My friend Larry in Edmonton points out this film. And of course, Videomatica has it - I've added it to my queue.
Mehta's gem Amal deserves wider audience
By BRUCE KIRKLAND, Edmonton Sun, January 29, 2009
There is a small-scale, intimate, Indo-Canadian film new to DVD stores this month.
It is called Amal.
This poignant film has often been overlooked and underappreciated in festivals, in theatres and in awards (although there have been accolades at filmfests as far flung as Texas, California and Germany). This story is a personal plea for wider recognition.
I passionately believe in Amal and respect what Toronto filmmaker Richie Mehta and his collaborators have wrought.
Amal, a feature film inspired by Mehta's own 18-minute short by the same name, is the fable-like saga of a New Delhi auto-rickshaw driver who redefines the nature of wealth. Is it monetary or buried deep within the soul?
In its own way, Amal has as much to say about the global human condition as British director Danny Boyle's Slumdog Millionaire, which just generated an astounding 10 Oscar nominations, including as best picture.
I recommend making room for both Amal and Slumdog in your viewing schedule, as fascinating companion pieces inspired by the same ancient culture.
And as films which embody universal themes with significance beyond their roots.
As it comes to DVD from Seville Pictures, Amal is both a labour of love from Mehta, and a painful memory.
Like others involved in the shoot in India, including his lead actor Rupinder Nagra, Mehta became deathly ill on location in New Delhi. Emotionally, he was torn by the traumas of making an independent film and struggling with financing, logistics, distribution nightmares and the other slings and arrows of outrageous practices in the film industry.
So I simply ask him, "Why ... why bother?"
"You know," Mehta says, "I asked myself that question every day in the shoot and every day in the post-production, because it wasn't fun."
Mehta had to find solace later. As he did when a jury member at a festival in Germany wrote in her summary for an award that Amal had just won: "The film has forced me to re-examine my notions of wealth and poverty."
Mehta is still astonished by the clarity of that sentence.
"For a jury member to say that! It is the exact, verbatim, intended effect of our film. Then that's it. We have connected with another human being that we didn't know when we made the film. That's it, that's what you want to do.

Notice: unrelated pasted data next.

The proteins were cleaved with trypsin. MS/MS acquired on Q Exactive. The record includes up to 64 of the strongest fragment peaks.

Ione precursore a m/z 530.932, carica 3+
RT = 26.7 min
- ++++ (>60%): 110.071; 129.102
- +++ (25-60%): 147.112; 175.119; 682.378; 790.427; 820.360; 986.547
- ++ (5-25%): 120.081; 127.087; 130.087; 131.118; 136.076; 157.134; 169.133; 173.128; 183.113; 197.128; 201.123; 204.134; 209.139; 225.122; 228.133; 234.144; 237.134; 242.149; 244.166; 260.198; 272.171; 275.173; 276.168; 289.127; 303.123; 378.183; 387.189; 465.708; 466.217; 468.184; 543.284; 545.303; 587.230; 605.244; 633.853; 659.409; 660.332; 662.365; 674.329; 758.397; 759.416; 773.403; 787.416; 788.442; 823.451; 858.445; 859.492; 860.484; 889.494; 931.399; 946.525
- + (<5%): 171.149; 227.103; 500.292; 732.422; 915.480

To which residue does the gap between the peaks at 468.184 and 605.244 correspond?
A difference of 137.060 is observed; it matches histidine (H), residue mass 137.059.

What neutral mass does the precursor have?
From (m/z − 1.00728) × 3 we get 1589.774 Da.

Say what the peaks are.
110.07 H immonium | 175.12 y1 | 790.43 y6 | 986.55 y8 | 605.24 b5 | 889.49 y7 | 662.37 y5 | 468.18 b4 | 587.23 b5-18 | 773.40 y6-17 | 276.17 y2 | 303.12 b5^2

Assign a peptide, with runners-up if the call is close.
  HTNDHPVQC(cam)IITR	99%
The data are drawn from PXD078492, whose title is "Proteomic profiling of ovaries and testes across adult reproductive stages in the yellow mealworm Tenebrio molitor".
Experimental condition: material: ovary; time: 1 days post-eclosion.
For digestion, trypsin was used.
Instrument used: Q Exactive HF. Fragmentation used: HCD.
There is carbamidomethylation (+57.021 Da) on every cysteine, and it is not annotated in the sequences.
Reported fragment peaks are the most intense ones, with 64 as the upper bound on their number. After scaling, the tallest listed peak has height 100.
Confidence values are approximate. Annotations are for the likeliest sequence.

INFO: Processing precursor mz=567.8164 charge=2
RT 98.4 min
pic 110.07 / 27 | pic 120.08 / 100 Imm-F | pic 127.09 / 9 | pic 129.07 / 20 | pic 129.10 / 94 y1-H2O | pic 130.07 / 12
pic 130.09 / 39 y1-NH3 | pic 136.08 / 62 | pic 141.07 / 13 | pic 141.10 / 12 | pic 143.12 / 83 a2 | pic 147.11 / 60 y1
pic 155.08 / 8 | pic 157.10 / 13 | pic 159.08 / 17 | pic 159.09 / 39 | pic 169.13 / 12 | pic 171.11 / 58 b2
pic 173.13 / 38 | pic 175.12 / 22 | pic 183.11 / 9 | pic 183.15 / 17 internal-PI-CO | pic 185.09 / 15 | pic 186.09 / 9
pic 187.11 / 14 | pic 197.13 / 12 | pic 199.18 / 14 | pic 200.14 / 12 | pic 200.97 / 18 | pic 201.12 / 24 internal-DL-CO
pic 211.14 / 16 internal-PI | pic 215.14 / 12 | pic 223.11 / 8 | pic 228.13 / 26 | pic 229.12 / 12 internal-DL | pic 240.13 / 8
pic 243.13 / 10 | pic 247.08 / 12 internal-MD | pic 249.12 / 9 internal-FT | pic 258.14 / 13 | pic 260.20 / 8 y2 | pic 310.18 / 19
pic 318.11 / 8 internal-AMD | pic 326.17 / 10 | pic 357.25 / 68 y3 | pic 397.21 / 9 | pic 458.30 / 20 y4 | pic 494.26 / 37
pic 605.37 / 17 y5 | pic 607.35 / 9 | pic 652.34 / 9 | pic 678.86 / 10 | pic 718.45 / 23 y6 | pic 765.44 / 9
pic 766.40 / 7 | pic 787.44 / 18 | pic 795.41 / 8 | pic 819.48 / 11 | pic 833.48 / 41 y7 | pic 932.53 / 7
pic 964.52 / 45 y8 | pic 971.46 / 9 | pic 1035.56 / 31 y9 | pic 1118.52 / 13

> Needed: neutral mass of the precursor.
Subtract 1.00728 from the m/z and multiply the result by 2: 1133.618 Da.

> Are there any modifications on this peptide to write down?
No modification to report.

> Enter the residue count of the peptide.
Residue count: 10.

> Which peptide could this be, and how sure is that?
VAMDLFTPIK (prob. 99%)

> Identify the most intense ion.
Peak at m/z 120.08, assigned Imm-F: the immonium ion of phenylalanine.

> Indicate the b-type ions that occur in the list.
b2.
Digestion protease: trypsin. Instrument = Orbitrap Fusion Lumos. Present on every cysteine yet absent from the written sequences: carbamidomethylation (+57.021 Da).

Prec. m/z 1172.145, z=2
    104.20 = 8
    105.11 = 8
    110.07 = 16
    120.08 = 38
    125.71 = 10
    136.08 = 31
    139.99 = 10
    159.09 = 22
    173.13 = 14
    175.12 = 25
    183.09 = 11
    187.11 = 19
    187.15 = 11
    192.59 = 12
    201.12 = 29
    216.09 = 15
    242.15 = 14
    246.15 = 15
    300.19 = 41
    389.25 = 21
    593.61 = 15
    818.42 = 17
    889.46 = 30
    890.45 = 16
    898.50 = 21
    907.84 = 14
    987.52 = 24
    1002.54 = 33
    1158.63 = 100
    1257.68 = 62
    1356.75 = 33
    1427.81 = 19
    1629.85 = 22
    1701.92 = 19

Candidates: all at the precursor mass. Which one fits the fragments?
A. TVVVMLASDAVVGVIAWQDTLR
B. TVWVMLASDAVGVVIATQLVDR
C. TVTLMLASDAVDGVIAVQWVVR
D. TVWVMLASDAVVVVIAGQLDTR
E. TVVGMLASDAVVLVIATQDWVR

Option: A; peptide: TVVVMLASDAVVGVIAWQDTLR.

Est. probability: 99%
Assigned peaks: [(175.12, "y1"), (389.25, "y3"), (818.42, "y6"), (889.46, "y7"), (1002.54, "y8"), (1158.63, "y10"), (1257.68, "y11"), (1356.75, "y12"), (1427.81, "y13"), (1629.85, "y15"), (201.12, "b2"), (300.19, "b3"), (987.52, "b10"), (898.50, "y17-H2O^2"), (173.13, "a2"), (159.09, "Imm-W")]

"It's the same thing you want to do if you stand on top of a mountain and screamed. But would people listen to you? You would be considered a crazy person to do it. But you can do it in a film."
The DVD now represents the end game of the process. It is an artifact. The film itself is presented in a beautiful widescreen-only transfer.
Extras include two commentaries, one a solo effort from Mehta, the other a collaboration between Nagra and producers Stephen Bray and David Miller.
The original Amal short is here. So is a 25-minute making-of documentary that shows, in detail, what the filmmakers were up against. How they really were crazy people to try to do this film this way. How there were joyous moments, too.
"But I felt so drained and so kind of empty," Mehta says of making his first feature.
"I felt that I cut off a piece of myself and threw it into the fire on that movie. And I was less for it and I was hoping that the movie was more for it."
He says one of his favourite inspirational quotes is an observation someone once made of Judy Garland: "Every time she sang, she died a little." Mehta thinks that all filmmakers go through that when working on a project that comes from the heart, especially when there is little outside support for the film.
"With the DVD," he says of the final result, "it is not about creating a legacy for yourself. This is the work you've done and you take pride in the work you've done."